The Golden State Warriors visit Chicago to take on the Bulls Thursday night in their first game since Kevin Durant suffered a sprained MCL and bone bruise earlier this week.
While the Warriors undoubtedly remain one of the best teams in the NBA without KD, they'll have to make some pretty big adjustments during his absence over the final month of the regular season. Here's how Durant's injury will affect each of Golden State's major rotation players.
Derick E. HingleDerick E. Hingle-USA TODAY Sports
Stephen Curry, PG
The obvious answer with Curry is the correct one, certainly: "He'll score more!" Curry's going to chuck a ton of 3s with Durant on the sideline, just like you expect.
Yet as our Chris Broussard pointed out on his In The Zone podcast this week, there's no guarantee we'll see "The Old Steph." Curry stopped deferring to Durant months ago, and he's only been able to capture a small sliver of that old MVP magic.
Then there's the question of opposing defenses, which will key in on the Warriors point guard for the next month. Remember, Golden State might not have had Durant last season, but Harrison Barnes knew how to stand in the corner and force his defender to stay honest. With Durant out and Barnes long gone, there won't be nearly as much daylight. That could turn Curry into a decoy and playmaker, opening things up for ...
Copyright The Associated Press. All rights reserved.AP
Klay Thompson, SG
The idea Thompson would lead the Warriors in scoring this season was always kind of silly, but Durant's injury now provides the Golden State shooting guard with an interesting opportunity. Assuming Curry and Draymond Green (whom we'll get to in a moment) run a ton of pick-and-roll for the next month, Thompson's going to be the beneficiary of a lot of wide-open looks in the Warriors' new-old offense.
Golden State lacks depth behind its stars this season, true. There's still a ton of talent on the court for the Warriors, however, and very few defenses can guard Curry, Green and Thompson for a full 24 seconds. When the opponent finally breaks, Thompson will be there to bury them.
Draymond Green, F
As Golden State's most versatile player, Green will slide back into his pre-Durant role, doubling down as the primary playmaker and Curry's No. 1 pick-and-roll partner on offense.
More importantly, Green will have to fill in for Durant as the rim-protecting defender who cleans up all of the Warriors' defensive mistakes on the perimeter — and he has to do it all while keeping a level head.
The two-time All-Star currently has 12 technical fouls, and he'd be suspended for one game upon receiving his 16th. As depleted as this team is, Green's absence would loom large even for just a single night while Durant recuperates.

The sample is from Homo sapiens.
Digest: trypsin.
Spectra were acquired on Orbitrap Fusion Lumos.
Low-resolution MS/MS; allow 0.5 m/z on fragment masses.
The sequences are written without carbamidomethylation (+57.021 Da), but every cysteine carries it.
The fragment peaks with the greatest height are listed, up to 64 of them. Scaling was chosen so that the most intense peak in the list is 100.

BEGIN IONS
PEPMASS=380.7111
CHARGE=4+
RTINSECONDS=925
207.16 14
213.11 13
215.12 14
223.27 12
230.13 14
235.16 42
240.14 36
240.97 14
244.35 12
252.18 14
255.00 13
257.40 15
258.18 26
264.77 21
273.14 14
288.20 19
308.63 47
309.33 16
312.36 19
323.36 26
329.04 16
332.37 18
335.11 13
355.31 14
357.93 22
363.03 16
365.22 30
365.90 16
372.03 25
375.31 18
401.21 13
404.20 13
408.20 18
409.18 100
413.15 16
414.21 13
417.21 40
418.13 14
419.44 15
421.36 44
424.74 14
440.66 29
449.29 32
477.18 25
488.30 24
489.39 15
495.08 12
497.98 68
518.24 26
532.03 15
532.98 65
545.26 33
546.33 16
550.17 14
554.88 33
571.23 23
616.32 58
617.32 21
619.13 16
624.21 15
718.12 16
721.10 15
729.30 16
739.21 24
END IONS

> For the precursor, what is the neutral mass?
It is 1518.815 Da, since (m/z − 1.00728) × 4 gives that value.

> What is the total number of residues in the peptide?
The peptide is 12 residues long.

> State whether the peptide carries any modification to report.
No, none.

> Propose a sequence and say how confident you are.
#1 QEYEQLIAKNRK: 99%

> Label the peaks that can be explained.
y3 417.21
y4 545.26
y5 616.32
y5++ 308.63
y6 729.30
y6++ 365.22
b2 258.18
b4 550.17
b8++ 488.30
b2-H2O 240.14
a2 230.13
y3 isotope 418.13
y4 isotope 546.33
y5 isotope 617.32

Andre Iguodala, SF
Iguodala is the player I worry about the most in Durant's absence. He'll have to toe the line between filling the void and staying rested for the postseason. The 2015 NBA Finals MVP is still the best option as the fifth player in Golden State's crunch-time lineups. Spending too much energy trying to help the Warriors to a few meaningless regular-season wins here and there could prove disastrous down the line.
JaVale McGee, C
Curry isn't the only one who will miss the spacing provided by Durant. With one less shooter on the court, McGee is going to find it quite difficult to navigate through the paint to the rim after setting screens — and if he's not able to dominate in the pick-and-roll, McGee may lose out on his already limited playing time.
Zaza Pachulia, on the other hand, is probably the Warrior least affected by Durant's absence. He'll play a few more minutes a game and keep doing exactly what he's been doing all season long for Golden State.
Shaun Livingston, G
The Warriors have a significant lack of tall, long players with Durant on the sidelines, and they need to figure out some way to maintain their ability to switch everything defensively when they so desire.
Although Livingston is by no means a small forward, Golden State might choose to go super-small for stretches against the right opponent with Curry, Thompson, Livingston, Green and a "true" big man at center.
And even if the Warriors don't go small, Livingston seems like a safe bet to take over a large portion of Durant's minutes for the next month or so.
Troy WayrynenTroy Wayrynen-USA TODAY Sports
David West, PF
Durant's injury could be a bit of a silver-lining for a Warriors team that's earned a reputation as one of the softest squads in the entire NBA.
West is really the only viable backup power forward option on the roster behind Draymond Green, and he's anything but soft. Throwing out a few lineups with Green, West, Matt Barnes, Zaza Pachulia and any fifth player should go a long way toward adding some much-needed toughness to the Warriors.
Matt Barnes, SF
Barnes officially signed with the Warriors on Wednesday, and his job is incredibly simple.
1.) Set screens for Klay Thompson. 2.) Play defense. 3.) Don't bring out the worst in Draymond Green. 4.) Avoid fighting anyone in the locker room.
If Barnes can do all that, he'll finally be in position to win a ring for the first time in his career.
Sergio EstradaSergio Estrada-USA TODAY Sports
Patrick McCaw, SG/SF
McCaw has acquitted himself nicely in just under 13 minutes per game as a rookie, but that's an incredibly limited sample size.
He'll start for the Warriors on Thursday, though, and he'd be wise to emulate the aforementioned Harrison Barnes rather than trying to step into Durant's shoes.
Stand in the corner, shoot when you're open, and avoid careless turnovers and things will work out just fine for the former UNLV standout.